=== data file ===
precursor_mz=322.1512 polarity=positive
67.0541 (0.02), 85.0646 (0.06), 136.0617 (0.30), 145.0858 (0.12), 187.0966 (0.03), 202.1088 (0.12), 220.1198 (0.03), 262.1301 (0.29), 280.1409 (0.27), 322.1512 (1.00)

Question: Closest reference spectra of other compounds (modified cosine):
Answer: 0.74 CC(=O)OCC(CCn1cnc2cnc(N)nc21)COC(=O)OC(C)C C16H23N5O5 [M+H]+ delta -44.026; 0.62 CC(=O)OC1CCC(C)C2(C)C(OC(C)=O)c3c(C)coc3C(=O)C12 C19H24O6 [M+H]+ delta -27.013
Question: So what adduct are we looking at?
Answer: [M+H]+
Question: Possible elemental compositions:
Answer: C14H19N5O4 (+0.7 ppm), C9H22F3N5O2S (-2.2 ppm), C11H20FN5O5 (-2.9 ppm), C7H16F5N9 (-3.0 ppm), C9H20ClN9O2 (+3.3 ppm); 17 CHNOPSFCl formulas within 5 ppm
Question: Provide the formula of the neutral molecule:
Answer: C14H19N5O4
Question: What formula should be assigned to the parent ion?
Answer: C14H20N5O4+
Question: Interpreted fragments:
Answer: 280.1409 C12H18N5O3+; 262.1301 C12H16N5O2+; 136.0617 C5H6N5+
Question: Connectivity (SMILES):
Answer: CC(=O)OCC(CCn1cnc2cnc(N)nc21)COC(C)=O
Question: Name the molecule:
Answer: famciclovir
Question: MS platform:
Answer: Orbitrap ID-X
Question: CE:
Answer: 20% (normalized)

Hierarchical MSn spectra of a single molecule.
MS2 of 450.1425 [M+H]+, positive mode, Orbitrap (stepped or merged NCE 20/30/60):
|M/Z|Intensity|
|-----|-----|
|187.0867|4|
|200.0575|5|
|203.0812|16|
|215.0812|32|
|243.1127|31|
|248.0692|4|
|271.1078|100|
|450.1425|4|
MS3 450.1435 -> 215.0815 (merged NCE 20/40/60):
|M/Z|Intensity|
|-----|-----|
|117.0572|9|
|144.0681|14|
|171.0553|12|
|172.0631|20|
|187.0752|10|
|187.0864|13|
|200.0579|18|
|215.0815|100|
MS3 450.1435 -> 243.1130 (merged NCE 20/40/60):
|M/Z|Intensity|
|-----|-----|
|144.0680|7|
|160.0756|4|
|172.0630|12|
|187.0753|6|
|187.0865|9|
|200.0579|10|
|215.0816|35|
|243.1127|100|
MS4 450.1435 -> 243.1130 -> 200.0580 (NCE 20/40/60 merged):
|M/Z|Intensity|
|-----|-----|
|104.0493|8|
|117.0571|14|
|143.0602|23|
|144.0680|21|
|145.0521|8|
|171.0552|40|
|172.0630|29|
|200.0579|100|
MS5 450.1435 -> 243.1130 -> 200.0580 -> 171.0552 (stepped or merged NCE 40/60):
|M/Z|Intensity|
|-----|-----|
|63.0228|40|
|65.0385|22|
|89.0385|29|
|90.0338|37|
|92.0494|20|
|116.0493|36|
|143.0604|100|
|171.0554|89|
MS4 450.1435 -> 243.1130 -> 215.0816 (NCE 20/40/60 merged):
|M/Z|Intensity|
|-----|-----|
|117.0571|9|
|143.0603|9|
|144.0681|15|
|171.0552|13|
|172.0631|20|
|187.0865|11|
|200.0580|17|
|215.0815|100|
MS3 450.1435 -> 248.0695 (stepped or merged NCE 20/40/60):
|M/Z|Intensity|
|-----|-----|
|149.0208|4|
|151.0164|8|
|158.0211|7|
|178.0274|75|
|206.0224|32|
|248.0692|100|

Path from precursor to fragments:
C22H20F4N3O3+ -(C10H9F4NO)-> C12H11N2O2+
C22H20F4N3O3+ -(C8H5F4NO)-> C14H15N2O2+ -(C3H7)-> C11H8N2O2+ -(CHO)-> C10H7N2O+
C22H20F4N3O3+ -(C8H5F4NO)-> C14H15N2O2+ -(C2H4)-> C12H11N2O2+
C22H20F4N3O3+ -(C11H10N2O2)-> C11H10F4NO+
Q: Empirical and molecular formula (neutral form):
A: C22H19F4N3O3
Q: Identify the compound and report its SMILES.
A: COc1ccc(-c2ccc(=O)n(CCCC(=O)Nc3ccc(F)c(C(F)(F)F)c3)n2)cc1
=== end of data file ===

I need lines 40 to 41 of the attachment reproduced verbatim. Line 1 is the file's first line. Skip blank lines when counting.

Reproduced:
|171.0553|12|
|172.0631|20|